AOC Agon AG271QG Gaming Monitor Review

Arguably one of the most important components of any gaming setup is the display. Refresh rate, resolution, and screen size can have a significant impact on how content is enjoyed. Bigger is often better. AOC applies that philosophy to the Agon AG271QG, a 27-inch, 1440p gaming monitor with a blistering fast 165 Hz refresh rate, IPS panel, and G-SYNC technology. There are only a handful of displays offering that same feature set, and AOC’s more affordable price compared to its competition makes it a worthwhile proposition.

The AG271QG features a sleek, sharp-angled design that won’t confuse you for an office monitor. Its silver metallic stand and red, rear paneling, both shaped in the form of a V, give the impression that the display is ready to take off. But the body is functional as well as attractive. It has a good five and a half inches of height adjustment, 20 degrees of swivel, -3.5/21.5 degrees of tilt, and can pivot between landscape and portrait orientations. The right side of the panel houses four USB 3.0 ports, two along the edge and two more facing downward around the back. Additional nearby ports include USB 3.0 upstream and 3.5mm microphone and headphone jacks. Furthermore, there’s a welcome headphone holder that can be pulled down or pushed back up out of sight.

There are only two video ports on the AG271QG, one DisplayPort and one HDMI. Both are downward facing, but thankfully they’re not difficult to get at due to the V-shaped portion of the rear panel and unobstructed space beneath it creating a decent view of the ports.

The monitor’s styling, abundance of USB ports, and extra features like the headphone holder are impressive, but the design isn’t without complaint. The built-in, two-watt speakers are as good a motivator for owning a pair of headphones or external speakers as I’ve yet heard. They’re tinny and hollow, though a display not being proficient at producing quality audio shouldn’t come as a surprise to anyone. The OSD controls are kind of just there, as well. Navigating the menus can be a little difficult due to how small and close together the four buttons are.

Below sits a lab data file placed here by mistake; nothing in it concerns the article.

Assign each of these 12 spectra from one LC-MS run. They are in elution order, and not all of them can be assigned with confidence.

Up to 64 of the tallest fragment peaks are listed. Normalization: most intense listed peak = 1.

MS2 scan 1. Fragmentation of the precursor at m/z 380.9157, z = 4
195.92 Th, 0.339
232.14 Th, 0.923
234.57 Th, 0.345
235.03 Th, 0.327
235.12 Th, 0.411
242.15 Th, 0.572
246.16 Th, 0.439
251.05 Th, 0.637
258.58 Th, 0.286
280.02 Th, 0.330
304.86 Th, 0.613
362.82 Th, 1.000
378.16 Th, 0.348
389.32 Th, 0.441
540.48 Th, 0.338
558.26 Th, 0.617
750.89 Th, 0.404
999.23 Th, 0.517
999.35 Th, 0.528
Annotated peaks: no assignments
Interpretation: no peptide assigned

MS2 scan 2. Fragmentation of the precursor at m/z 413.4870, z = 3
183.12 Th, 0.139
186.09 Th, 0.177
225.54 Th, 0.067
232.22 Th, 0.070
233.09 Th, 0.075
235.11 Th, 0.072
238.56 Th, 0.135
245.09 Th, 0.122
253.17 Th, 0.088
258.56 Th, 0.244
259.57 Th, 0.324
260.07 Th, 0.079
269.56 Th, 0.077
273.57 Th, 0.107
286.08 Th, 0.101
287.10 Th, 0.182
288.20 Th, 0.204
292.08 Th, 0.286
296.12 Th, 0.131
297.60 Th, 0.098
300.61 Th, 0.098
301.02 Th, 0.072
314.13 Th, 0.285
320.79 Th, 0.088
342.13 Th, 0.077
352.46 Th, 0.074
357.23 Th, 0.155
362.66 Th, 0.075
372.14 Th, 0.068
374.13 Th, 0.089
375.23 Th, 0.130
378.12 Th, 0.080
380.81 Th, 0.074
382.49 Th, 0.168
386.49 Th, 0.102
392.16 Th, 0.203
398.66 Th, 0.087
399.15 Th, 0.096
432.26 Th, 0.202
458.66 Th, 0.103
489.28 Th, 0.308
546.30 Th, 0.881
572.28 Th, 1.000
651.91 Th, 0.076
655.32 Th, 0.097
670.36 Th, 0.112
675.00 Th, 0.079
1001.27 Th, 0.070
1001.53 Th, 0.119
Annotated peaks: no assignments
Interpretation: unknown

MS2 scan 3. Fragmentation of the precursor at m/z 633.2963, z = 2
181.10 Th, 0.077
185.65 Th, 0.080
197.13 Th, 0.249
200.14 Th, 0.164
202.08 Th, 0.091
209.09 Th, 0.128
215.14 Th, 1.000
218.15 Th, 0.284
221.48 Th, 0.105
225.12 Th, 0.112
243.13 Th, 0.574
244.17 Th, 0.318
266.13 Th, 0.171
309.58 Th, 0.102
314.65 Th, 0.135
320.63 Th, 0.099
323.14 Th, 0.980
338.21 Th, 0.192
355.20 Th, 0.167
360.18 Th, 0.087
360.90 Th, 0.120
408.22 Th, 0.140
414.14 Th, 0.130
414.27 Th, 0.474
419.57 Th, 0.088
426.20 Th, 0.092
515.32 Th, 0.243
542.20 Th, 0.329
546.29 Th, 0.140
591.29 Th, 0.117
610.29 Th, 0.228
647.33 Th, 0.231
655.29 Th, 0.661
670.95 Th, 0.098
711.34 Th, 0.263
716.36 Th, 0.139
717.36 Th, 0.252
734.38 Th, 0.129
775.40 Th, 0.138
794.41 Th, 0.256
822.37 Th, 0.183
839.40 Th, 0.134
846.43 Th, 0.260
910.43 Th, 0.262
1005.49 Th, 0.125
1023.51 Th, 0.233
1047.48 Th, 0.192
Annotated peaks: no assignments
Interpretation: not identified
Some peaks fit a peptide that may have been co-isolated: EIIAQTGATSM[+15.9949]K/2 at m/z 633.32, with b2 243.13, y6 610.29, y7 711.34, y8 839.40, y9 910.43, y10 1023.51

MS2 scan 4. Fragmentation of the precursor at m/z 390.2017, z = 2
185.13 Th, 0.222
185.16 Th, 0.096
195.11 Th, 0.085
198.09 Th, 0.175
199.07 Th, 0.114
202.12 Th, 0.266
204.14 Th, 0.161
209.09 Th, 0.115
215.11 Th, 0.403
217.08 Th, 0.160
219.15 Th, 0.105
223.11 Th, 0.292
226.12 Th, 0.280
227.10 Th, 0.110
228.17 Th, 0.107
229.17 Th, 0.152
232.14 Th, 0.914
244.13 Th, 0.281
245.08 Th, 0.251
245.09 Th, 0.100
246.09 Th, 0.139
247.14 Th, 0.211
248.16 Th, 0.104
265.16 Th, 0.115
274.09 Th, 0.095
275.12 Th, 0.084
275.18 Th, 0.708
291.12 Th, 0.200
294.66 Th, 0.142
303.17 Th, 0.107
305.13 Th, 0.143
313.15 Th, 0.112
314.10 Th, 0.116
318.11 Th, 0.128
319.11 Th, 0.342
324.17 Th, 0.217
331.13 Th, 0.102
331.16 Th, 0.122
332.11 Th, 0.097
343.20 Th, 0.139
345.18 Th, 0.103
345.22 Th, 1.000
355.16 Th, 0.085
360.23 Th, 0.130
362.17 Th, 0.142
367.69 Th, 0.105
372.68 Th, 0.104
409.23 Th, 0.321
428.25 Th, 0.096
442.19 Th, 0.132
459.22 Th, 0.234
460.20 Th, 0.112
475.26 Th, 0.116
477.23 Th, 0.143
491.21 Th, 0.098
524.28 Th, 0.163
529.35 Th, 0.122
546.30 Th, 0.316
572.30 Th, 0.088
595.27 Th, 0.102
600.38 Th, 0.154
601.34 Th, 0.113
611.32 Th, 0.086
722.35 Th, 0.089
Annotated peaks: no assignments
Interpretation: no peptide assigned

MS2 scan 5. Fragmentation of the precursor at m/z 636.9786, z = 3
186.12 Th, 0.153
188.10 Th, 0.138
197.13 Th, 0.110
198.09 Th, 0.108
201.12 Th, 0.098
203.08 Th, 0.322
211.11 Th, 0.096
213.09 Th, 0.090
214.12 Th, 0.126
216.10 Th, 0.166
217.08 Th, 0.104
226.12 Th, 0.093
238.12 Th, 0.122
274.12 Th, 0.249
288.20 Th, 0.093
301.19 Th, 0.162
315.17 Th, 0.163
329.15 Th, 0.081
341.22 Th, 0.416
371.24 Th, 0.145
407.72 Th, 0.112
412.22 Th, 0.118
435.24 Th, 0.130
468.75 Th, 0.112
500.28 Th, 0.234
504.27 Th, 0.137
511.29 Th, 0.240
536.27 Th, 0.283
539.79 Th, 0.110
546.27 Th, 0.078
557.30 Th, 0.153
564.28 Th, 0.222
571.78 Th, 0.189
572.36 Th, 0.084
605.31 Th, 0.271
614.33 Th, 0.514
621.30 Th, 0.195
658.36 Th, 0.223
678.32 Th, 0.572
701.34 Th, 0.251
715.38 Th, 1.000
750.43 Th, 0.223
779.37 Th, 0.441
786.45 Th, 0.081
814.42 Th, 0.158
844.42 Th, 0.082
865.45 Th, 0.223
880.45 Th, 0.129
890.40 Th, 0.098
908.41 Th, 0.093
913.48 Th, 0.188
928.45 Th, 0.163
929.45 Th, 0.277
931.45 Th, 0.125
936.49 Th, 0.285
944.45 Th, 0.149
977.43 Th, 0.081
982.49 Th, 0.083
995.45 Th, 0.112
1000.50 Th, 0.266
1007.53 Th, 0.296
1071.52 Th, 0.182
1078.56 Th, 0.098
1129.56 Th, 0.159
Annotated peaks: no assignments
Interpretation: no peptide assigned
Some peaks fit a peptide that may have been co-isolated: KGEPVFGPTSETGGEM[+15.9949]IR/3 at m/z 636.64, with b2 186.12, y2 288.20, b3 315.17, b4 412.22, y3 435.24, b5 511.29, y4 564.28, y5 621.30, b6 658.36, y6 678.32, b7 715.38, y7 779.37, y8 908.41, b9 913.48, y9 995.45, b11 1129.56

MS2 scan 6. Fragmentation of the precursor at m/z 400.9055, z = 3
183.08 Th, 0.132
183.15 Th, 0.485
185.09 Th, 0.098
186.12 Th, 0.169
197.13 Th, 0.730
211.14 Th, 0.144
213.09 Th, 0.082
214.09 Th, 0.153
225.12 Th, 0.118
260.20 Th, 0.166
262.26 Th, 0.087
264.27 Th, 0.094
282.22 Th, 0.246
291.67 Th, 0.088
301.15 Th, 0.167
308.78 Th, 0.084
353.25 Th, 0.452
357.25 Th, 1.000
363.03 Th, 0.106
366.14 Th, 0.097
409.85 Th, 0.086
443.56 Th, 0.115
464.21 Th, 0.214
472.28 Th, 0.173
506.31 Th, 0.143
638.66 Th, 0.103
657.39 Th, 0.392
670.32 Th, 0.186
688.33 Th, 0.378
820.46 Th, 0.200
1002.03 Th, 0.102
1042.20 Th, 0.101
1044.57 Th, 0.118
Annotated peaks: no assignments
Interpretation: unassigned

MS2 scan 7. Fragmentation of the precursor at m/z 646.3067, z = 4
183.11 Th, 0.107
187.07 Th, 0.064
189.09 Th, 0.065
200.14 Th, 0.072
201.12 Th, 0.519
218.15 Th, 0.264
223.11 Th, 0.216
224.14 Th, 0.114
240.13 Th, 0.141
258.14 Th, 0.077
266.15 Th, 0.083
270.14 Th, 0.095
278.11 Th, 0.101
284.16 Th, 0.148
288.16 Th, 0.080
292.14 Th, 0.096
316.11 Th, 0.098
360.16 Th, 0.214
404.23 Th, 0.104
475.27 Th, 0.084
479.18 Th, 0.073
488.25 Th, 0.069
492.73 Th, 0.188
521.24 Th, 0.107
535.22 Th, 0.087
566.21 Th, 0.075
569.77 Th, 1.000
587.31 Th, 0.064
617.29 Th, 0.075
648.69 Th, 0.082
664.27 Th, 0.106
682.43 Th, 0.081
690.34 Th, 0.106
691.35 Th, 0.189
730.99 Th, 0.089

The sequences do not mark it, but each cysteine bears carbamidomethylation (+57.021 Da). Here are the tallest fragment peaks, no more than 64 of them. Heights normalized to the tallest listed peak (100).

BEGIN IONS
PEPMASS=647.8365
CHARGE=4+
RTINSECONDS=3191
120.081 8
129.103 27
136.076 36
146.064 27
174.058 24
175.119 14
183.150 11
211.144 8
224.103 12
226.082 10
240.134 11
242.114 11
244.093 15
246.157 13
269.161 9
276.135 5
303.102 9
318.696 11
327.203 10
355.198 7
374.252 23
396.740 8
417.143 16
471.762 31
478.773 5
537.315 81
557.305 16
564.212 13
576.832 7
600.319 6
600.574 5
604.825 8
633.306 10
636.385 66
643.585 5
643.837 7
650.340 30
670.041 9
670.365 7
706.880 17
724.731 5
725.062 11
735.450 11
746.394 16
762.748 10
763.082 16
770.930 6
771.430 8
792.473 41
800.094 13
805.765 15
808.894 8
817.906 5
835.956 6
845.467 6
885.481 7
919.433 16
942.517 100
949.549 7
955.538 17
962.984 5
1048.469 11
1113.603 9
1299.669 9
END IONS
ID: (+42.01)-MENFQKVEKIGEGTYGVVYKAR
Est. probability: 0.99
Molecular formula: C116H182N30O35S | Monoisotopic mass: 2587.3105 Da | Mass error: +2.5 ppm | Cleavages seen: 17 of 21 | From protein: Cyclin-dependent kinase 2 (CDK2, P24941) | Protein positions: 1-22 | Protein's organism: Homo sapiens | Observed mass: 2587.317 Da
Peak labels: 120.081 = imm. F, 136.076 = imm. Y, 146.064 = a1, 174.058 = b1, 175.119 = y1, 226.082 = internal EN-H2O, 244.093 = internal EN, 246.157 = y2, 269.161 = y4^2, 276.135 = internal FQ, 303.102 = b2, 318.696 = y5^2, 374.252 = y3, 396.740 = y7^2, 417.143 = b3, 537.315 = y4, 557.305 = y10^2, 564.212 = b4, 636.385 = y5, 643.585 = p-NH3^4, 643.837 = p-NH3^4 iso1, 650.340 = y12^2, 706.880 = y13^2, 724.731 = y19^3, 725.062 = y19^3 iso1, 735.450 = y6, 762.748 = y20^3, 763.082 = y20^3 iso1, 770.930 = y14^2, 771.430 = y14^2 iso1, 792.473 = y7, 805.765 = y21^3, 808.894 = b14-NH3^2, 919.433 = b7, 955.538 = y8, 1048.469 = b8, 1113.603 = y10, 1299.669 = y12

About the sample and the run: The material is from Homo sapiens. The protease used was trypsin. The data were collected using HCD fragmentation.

The OSD consists of four submenus with a handful of basic configuration options. Luminance has adjustments for brightness, contrast, overdrive, Game Color (saturation), Shadow Control (black detail), and three gamma settings. Color Setup has a 20-point Low Blue Light setting and five color temperatures options (Warm, Cool, Computer, sRGB, and User). There are no picture presets. The OSD’s language, timeout delay, position, and transparency can be changed in the OSD Setup menu. Finally, the OSD Extras menu is where the OverClock and ULMB (Ultra Low Motion Blur) settings are found. The panel has a base refresh rate of 144 Hz, and can be taken up to 165 Hz via overclocking. ULMB strobes the backlight the reduce motion blur at the cost of brightness. I describe it in practice below, but the strength of its effect can be adjusted via the pulse width modulation setting. Reducing the PWM value improves clarity. However, I don’t recommend taking the value below its default of 100, as the screen becomes too dim.

The AG271QG’s picture quality and performance did not disappoint. The IPS panel delivered a sharp, richly colored image with 350 cd/m² of brightness, a 1000:1 contrast ratio, and excellent viewing angles. Gray uniformity was flawless. Black uniformity could have been better. Flashlighting was present in several corners, one more obvious than the rest, but for the most part it wasn’t noticeable in a majority of content. Ghosting wasn’t an issue, and image persistence – rare in modern LEDs but something I have seen recently on an IPS panel – was nonexistent. The 165 Hz refresh rate even proved a boon for general usage. Text and images remained clear and free of blur when scrolling through pages and documents.

The monitor’s strong gaming features made it very difficult to go back to a display without them. G-SYNC technology, which synchronizes a monitor’s refresh rate to the GPU, eliminates screen tearing and reduces stutter. It can’t be overstated how much G-SYNC can improve a visual experience. For example, Assassin’s Creed: Origins exhibits frequent stuttering on my machine. The framerate drops are largely minor, but they occur far too often as to be terribly distracting. Switching over to the AG27Q1G and enabling G-SYNC made Assassin’s Creed: Origins’ presentation buttery smooth, regardless of my framerate.

Most G-SYNC monitors support Ultra Low Motion Blur, and it’s a fun addition to play with here. ULMB can be toggled on with the press of the forward OSD button. It all but removes visible motion blur, preserving detail in fast action scenes. Some crosstalk is present when enabled, a faint double image around the edges of moving objects, but microstutters and flickering were not. Brightness is reduced by more than half, so it’s best used in brighter game environments. The other restrictions are that it can’t be used in conjunction with G-SYNC, and it will only work between refresh rates of 85 to 120 Hz.

AOC’s Agon AG271QG is a beautiful display with excellent gaming features. At around $600, it’s also an investment. However, similar models from Acer, Asus, and ViewSonic are asking $100 to $200 more. As such, the AG271QG is worth your attention if you’re in the market for a colorful, fast, and high-resolution gaming monitor.